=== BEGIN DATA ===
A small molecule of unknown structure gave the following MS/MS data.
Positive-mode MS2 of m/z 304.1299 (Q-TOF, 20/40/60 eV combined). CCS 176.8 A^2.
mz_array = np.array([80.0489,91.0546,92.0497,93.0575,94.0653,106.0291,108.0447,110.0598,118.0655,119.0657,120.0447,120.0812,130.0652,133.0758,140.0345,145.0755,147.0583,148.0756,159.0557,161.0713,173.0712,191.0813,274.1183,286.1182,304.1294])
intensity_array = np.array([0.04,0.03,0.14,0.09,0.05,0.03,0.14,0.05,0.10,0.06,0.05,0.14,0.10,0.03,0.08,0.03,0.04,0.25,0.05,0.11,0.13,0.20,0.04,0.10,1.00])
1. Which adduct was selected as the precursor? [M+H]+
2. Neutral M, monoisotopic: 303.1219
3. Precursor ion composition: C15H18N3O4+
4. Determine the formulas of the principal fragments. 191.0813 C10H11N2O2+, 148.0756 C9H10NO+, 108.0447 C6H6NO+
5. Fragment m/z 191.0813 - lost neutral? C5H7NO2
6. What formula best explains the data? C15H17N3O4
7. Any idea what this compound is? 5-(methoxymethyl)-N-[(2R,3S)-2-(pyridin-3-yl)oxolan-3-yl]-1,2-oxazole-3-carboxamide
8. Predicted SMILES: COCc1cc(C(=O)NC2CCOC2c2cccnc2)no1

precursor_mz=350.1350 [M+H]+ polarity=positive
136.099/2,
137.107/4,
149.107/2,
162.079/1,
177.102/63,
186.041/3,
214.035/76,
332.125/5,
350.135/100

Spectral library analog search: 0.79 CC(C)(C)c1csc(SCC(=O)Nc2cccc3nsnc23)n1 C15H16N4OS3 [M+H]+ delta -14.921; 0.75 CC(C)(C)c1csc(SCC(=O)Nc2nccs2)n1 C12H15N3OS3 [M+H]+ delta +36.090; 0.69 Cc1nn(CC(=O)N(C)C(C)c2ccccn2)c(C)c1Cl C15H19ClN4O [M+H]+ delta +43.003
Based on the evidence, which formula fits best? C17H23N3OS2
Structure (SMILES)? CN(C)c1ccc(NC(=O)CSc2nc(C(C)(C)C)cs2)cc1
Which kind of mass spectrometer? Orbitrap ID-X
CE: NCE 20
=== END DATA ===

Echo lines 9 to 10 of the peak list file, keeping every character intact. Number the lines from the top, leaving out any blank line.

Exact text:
5. Fragment m/z 191.0813 - lost neutral? C5H7NO2
6. What formula best explains the data? C15H17N3O4